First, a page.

If your plans for this weekend are not already set, you may want to consider a trip to Stoneham Theatre to see one of the last performances of "That Hopey Changey Thing" by Richard Nelson. You may even want to enjoy a nice pre-theater dinner at Felicia's - just down the street. I had a terrific meal there last evening before seeing a show that I know you would enjoy.
I will give you details of why I enjoyed Mr. Nelson's opening salvo in what will be a four play cycle presented over the next two seasons jointly by the Stoneham Theatre and Gloucester Stage Company. But before I do that, allow me a brief detour to take you inside the mind of a theater reviewer (sometimes called a "critic") Since I was privileged to be invited to join the ranks of the IRNE Reviewers (Independent Reviewers of New England), I have been inundated with invitations to attend and to review shows in most of the greater Boston area theaters. I cannot possibly see all the shows I would like to see, so I am always making subjective choices. Here is a list of some of the factors that go into deciding whether I choose to attend and to review a show:
- How does the timing fit with my work and travel schedule?
- Do I know and respect the work of this theater company?
- Is the play one that I am familiar with?
- Is this the work of a playwright or a director that I know and respect?
- Does the cast include actors that I know and respect?
- Is the subject matter of the play of interest to me?
- Is the location easily accessible by T (I operate these days using only public transportation)
- As Uncle Ben, Joel Colodner is very believable. He toggles among several mental states - vacantly staring, mild irritability, and passionate engagement in reading a script he once knew by heart in his days as a stage actor in NYC. It is a subtly powerful performance.
- Laura Latreille is terrific as Jane, juggling complex relationships with her siblings, and stage managing Tim's integration into the family ecosystem. Her book may prove to provide some interesting lenses through which to see the family members in the future.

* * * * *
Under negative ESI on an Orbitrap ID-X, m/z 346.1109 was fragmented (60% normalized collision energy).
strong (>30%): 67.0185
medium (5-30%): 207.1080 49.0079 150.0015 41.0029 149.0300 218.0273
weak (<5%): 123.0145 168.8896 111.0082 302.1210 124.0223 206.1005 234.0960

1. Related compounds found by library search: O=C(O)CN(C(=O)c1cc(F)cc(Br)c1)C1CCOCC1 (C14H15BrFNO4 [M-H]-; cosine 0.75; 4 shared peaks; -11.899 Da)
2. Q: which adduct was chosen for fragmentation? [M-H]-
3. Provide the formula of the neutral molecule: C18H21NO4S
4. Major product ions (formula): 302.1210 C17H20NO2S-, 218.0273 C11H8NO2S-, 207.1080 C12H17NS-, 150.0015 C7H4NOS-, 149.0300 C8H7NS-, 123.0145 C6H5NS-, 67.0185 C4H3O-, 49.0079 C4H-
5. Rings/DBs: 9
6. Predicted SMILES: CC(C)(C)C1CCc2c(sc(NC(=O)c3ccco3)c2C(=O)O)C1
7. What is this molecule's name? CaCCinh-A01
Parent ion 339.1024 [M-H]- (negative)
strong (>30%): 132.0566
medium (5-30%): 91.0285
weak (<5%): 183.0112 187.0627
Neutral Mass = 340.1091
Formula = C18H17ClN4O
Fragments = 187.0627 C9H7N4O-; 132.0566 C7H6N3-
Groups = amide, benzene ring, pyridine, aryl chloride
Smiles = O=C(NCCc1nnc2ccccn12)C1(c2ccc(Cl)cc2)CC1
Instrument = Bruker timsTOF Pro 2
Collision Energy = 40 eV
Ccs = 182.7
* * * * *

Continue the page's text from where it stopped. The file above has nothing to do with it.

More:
- Karen MacDonald is her usual impressive self, presenting a Barbara who is self-effacing and self-sacrificial in caring for Uncle Ben while quietly resenting her siblings for keeping their distance. Barbara seems to be the rock who will hold things together as the cracks begin to widen. We shall see.
- Paul Melendy is wonderfully awkward as Tim. Not knowing exactly how to fit in, he engages Uncle Ben in discussing issues of acting and theater. Ben sometimes responds with enthusiasm, and at other times barks: "Who are you and what are you doing here?" Mr. Melendy can convey more meaning with a sideways glance or a carefully placed gesture than many actors can pull off in an entire soliloquy.
- Bill Mootos as Richard is a bundle of contradictions, fending off questions about his recently returned wife, Pamela and his impending job change. A very telling and moving scene occurs near the end of the play when the three sisters re-enact a ritual that was obviously an important part of their collective childhoods - gang tickling Richard to the point of distraction and exasperation.
- Sarah Newhouse is a very serious Marian, whose off-stage husband is helping to run the local voting precinct in the library just down the street from the Apple homestead. One of the best moments in the play occurs when Richard succeeds in pushing Marian's buttons by blurting out "Sarah Palin!" Marian reacts as if she had been hit by a TASER, jumps and drops on the floor her plate of pie and ice cream. That bit of physical acting signals just how tightly wound Marian must be, and highlights the latent tension between Marian and Richard.
|Karen MacDonald as Barbara|
Sarah Newhouse as Marian
Laura Latreille as Jane
Paul Melendy as Tim
Bill Mootos as Richard
"That Hopey Changey Thing"
by Richard Nelson
Through March 15
That Hopey Changey Thing
February 26–March 15, 2015
Directed by Weylin Symes
Featuring Joel Colodner*, Laura Latreille*, Karen MacDonald*,
Paul Melendy*, Bill Mootos*, and Sarah Newhouse*
THE APPLE FAMILY PLAYS PRESENTED
IN COLLABORATION WITH GLOUCESTER STAGE
Please note: That Hopey Changey Thing contains adult language.